MB: One of my main decisions for me to not be ‘on the ground’ in 2020, and work with assistant coach, and former Queen’s head coach Shane Lakins (who will be carrying out the day to day interactions with the athletes), was based on working with this amazing group until after the Olympics. The key for me was I needed to know they’d be okay if I wasn’t there all the time. The one thing I’ve tried to instill in the athletes I have had the pleasure to work with is they are independent of me. I was confident that as long as I could see them through this Olympic cycle then we’d be able to do anything. After what we’ve been through over the years, I knew they were strong enough to handle just about anything.

Fortunately, Queen’s was willing to problem solve and offer this situation and allow me to come next summer. They were very understanding of my need to work with my current group of athletes, while also allowing me to accept the position in 2021. We’re in the process of setting up a transition team that will hopefully meet the needs of these athletes. At this moment, it may look similar to what Shane and myself are doing with people ‘on the ground’ here and I’ll set up the general programming.

Sarah Inglis at Pacific Distance Carnival 2019. Photo credit: Christopher Kelsall/Athletics Illustrated

CK: Based on what you know about the teams at this time, will they be a young team that you are planning a future with, or are they mature and ready to finish well at U Sports next year, if there is a next year or season?

MB: Good question and honestly until the whole COVID situation is stabilized everything is up in the air. Right now, I just want to support athletes in this difficult time and help them deal with this situation in a healthy supportive manner. We’re trying to be empathetic and flexible for each individual athlete’s situation. If that means being able to have more mature athletes around (assuming older athletes have not graduated) then great, but I’ll work with whatever athletes are willing to work with myself and Shane moving forward.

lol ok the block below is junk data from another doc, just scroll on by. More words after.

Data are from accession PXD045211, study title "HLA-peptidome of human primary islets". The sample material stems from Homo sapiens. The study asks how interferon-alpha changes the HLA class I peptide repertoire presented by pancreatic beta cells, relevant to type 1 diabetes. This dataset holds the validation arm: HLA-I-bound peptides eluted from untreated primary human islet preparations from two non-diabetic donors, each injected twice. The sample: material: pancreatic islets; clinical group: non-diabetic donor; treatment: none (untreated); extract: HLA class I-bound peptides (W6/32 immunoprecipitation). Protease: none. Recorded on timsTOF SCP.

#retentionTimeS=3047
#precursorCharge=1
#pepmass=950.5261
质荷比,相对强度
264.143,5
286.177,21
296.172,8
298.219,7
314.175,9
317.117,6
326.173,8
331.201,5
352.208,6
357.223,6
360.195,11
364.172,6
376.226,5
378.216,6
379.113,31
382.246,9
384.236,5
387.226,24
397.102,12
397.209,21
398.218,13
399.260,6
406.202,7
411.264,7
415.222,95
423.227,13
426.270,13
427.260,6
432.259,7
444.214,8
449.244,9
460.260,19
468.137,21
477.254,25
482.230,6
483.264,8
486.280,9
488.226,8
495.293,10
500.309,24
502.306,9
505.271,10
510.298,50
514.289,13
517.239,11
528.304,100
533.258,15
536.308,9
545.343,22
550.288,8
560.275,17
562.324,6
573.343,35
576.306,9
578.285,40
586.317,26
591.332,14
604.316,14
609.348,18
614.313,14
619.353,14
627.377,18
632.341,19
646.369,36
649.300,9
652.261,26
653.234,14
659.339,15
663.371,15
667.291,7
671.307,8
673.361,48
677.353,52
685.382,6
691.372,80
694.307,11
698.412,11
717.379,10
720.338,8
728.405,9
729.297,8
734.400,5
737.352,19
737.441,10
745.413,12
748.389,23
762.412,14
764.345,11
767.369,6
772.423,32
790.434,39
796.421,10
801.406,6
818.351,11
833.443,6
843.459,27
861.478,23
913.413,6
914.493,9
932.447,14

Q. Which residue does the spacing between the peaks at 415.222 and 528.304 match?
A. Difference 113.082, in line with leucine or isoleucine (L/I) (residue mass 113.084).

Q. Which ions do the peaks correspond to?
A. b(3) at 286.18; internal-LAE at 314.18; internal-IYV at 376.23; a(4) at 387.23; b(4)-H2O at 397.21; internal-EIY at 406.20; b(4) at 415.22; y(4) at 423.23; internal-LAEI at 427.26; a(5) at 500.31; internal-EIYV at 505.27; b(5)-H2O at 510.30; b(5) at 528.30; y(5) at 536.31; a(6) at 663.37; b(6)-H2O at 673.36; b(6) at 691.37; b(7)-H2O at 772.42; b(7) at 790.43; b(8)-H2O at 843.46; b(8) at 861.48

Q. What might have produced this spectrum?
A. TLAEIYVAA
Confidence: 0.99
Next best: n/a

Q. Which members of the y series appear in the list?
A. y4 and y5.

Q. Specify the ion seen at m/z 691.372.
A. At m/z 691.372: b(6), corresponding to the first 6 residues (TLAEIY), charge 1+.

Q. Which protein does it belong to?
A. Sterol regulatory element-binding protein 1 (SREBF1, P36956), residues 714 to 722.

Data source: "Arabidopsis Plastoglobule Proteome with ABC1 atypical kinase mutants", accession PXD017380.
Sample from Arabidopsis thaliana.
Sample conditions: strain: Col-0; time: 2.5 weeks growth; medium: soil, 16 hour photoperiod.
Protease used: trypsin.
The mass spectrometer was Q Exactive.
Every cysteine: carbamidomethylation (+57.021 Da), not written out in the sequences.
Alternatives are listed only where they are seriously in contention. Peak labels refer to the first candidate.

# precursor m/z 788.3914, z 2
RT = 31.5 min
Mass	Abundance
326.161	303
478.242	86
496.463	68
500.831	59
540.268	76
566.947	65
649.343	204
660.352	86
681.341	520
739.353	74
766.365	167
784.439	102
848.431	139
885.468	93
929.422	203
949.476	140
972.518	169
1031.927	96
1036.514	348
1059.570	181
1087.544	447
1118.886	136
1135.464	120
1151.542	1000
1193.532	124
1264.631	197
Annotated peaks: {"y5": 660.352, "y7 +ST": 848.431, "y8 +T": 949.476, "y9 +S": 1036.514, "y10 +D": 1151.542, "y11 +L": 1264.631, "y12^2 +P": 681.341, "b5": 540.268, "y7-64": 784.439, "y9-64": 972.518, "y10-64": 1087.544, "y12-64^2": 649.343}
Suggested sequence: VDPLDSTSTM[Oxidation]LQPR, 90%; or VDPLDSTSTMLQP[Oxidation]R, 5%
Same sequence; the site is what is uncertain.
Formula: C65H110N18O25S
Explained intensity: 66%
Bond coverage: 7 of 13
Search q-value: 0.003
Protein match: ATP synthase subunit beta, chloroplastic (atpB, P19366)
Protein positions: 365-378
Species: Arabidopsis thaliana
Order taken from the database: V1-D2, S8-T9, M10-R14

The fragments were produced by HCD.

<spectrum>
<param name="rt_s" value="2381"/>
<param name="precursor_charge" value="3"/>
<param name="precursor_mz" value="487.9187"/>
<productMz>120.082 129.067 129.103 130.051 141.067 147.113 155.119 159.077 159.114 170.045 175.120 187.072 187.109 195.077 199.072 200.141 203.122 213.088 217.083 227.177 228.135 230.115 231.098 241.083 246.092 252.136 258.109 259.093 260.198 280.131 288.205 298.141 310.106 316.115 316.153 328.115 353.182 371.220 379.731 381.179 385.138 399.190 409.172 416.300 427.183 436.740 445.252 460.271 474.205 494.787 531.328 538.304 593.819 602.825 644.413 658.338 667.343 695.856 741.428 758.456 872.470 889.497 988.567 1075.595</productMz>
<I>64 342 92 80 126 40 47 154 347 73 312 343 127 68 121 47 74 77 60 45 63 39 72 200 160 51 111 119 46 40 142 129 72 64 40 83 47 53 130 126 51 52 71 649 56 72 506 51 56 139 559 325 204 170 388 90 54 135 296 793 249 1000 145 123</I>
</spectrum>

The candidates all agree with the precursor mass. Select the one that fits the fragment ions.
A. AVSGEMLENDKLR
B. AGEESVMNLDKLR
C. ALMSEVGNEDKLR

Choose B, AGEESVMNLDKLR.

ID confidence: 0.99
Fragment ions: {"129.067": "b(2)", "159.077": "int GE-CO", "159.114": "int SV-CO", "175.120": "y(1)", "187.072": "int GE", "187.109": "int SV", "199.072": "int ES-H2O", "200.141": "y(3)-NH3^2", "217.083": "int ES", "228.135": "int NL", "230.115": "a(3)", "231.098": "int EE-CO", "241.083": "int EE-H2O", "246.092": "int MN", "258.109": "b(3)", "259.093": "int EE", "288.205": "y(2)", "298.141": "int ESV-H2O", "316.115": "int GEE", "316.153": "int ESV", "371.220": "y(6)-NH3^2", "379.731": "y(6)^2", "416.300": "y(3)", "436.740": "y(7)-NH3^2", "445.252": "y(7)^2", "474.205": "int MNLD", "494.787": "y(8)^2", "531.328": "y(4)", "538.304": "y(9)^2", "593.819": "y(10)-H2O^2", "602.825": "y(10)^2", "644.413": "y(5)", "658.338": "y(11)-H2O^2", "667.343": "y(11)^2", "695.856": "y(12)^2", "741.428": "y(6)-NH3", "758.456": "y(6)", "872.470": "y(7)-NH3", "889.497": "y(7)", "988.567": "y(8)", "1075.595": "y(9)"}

CK: Will you only be coaching, or will there be a teaching role?

Fiona Benson Victoria Track Classic. Photo credit: Christopher Kelsall/Athletics Illustrated

MB: Fortunately, my role is coaching only. So, it provides me the time and energy to focus on those things that I have been unable to focus as I was teaching high school all this time. I was teaching while trying to coach as well as maintaining some balance with my family.

Although I still enjoy teaching high school, it’s been a 20-plus year career. My wife would notice how I was lacking the passion to teach and at certain times of the year, I was exhausted. Coaching over the past decade has been my passion, and this situation allows me to explore many different areas of coaching that I have been unable to explore simply due to time constraints. It’s that area that has me quite excited as I get to define a program through my vision of team culture, recruiting, and reaching out to coaching colleagues.